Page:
If you come across a young cuckoo this summer, you’ll be witness to one of the most bizarre sights in nature. Cuckoo chicks are interlopers in the nests of other species, and can be seen being frantically fed by their unwitting foster parent, despite often being clearly many times larger than their hosts. It makes you wonder: why on earth does this bird expend so much energy raising such clearly unrelated offspring? The clue comes from thinking about this puzzle in terms of costs and benefits.
Raising a cuckoo chick often occurs at the expense of host chicks. Common cuckoo chicks, for example, famously remove any host eggs or young from the nest within days of hatching. Chicks of a few other cuckoo species however will grow up alongside their host’s own offspring. Yet they still remove competition – magpie host chicks often die of starvation because, for example, great spotted cuckoo chicks beg to be fed more intensely.
But parasitism may not always be costly. Great spotted cuckoos are also parasitical on carrion crows, but as crow chicks are much larger than cuckoos they are never out-competed and crow parents always manage to raise a few young of their own. For magpies, parasitism by cuckoos is costly, for crows it is less so.
So while magpies drive cuckoos away from their nest, or recognise foreign eggs and remove them, crows do not. But surely, even when costs are low, there is an evolutionary advantage to avoiding raising someone else’s chick.
In the late 18th century the German ornithologist Johann Bechstein presented a different idea. Instead of hosts being taken advantage of, he proposed that they were “beside themselves for joy” at the opportunity to raise a cuckoo chick. It was “an honour” to care for it. Modern biologists pooh-pooh this notion, because self-interest, not generosity, is the currency of evolution by natural selection. However, the results of a 16-year study published in the journal Science suggests he might have been on to something.
By looking at the relationship between these species differently, the study, led by Daniela Canestrari, reveals that crows do not defend themselves because they actually benefit from having a cuckoo in the nest. Combining data collected over 16 years with careful field experiments, the study shows that nests containing cuckoos produce more crow chicks than those without. Better yet, the authors show how this entirely counter-intuitive conclusion is reached.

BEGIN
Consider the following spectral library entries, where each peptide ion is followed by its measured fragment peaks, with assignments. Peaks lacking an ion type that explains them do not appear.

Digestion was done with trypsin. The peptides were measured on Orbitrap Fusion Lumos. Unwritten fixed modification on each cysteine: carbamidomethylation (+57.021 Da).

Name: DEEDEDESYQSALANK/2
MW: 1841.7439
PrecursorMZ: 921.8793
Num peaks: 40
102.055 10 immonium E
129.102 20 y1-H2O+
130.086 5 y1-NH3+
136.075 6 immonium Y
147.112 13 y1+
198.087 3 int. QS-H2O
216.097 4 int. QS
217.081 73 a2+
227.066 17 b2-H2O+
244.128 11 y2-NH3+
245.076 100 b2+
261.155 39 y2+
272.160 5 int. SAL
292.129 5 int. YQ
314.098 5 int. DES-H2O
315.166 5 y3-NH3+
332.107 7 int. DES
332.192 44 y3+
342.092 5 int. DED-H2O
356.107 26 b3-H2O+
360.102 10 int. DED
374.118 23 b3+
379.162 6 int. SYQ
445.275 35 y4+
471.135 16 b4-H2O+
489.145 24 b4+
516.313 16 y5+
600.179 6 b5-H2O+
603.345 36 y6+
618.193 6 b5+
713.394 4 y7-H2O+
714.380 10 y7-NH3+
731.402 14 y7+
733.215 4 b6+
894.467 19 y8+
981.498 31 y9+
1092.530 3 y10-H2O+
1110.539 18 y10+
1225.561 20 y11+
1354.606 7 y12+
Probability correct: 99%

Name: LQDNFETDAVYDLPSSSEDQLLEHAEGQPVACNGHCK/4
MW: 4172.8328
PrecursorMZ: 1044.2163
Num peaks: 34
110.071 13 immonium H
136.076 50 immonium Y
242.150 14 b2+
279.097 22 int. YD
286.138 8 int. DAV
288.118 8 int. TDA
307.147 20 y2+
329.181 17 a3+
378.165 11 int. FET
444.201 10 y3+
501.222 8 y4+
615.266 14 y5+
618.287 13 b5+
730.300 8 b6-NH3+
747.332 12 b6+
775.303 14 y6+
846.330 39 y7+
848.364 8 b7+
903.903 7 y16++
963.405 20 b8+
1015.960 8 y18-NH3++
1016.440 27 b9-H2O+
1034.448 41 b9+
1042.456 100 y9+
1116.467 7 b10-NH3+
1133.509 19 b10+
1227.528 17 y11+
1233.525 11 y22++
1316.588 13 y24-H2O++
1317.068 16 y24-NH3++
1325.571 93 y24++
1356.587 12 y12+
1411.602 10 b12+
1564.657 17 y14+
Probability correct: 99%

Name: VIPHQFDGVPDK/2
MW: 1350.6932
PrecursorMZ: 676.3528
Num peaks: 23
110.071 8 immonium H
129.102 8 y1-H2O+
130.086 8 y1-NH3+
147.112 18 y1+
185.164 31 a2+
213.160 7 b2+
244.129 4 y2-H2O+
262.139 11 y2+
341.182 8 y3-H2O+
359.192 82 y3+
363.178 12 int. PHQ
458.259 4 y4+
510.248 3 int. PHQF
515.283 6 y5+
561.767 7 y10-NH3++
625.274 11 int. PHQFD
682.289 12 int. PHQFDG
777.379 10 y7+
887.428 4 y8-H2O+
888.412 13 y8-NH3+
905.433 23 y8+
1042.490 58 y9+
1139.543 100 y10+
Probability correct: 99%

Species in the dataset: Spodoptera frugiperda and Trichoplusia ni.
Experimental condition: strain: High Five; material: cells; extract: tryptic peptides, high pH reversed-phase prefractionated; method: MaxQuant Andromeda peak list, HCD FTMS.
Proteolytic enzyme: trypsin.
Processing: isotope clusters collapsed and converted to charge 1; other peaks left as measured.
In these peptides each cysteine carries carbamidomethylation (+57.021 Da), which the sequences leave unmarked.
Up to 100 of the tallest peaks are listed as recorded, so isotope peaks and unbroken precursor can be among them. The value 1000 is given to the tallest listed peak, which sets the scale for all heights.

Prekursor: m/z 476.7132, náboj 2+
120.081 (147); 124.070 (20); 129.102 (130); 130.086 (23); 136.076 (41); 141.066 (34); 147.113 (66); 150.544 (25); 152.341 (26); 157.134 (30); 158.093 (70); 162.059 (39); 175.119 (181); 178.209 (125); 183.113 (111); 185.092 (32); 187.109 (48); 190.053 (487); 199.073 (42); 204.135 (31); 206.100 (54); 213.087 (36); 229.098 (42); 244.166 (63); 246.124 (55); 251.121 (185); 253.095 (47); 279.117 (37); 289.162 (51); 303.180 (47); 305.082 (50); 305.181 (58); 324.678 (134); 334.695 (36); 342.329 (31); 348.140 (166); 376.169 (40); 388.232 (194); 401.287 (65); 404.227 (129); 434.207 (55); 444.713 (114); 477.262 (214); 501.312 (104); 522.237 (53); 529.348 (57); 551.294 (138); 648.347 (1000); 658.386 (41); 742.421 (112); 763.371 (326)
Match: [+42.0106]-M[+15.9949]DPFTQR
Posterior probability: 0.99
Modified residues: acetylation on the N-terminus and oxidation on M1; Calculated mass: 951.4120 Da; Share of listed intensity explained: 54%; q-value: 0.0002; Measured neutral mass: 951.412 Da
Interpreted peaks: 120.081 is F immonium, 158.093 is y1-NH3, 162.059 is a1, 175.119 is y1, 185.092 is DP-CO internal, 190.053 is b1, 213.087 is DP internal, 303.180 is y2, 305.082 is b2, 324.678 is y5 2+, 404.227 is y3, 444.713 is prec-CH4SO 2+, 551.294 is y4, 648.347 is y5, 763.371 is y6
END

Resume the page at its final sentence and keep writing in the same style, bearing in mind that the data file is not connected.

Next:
When disturbed, great spotted cuckoo chicks emit copious amounts of a sticky, smelly substance. The authors tested the novel hypothesis that this stinky substance deters predators from the nest. If cats and hawks were given tasty pieces of chicken meat, but smeared with the cuckoo’s excretion, these typical nest predators were repelled. This indicates that the cuckoo’s excretion is a very powerful defence mechanism, likely to save both cuckoo and crow chicks alike if a predator comes calling.
So although crows appear to be behaving generously towards cuckoos, they are in fact still selfish – they tolerate cuckoos because of the benefit they provide their own young.
But do crows “welcome” cuckoos, as Bechstein suggested? It’s probably a little more complicated than this. Crows nest communally – their bushy nests often visible by the score in the bare branches of trees – and a previous study at this same field site showed that larger groups of crows' nests are less likely to be parasitised by cuckoos. If raising a cuckoo is so beneficial to the survival of crow chicks, we’d expect the opposite. Perhaps having other crows to help raise chicks also helps to deter predators – the benefit of the cuckoo excretions no longer outweighs their cost.
Of those cuckoo species that do not evict their nest-mates, many also emit similar smelly fluids. So this study shows that it might be time to revisit our conclusions as to why their hosts have not evolved defences also. In areas where there are many predators, even the smallest advantage conferred by a cuckoo chick may be sufficient to obstruct the natural evolution of defences in the host species.
In the past when we have discovered brood parasite hosts with no apparent defences towards parasitism, we have come to a different conclusion. Perhaps these hosts will evolve defences, but there has not yet been sufficient evolutionary time to do so – the hosts are lagging behind. While plausible, such explanations are rarely satisfying as they are almost impossible to test or falsify. Daniela Canestrari and her colleagues however, have now done just this. Although smelly, theirs is a much more satisfying explanation.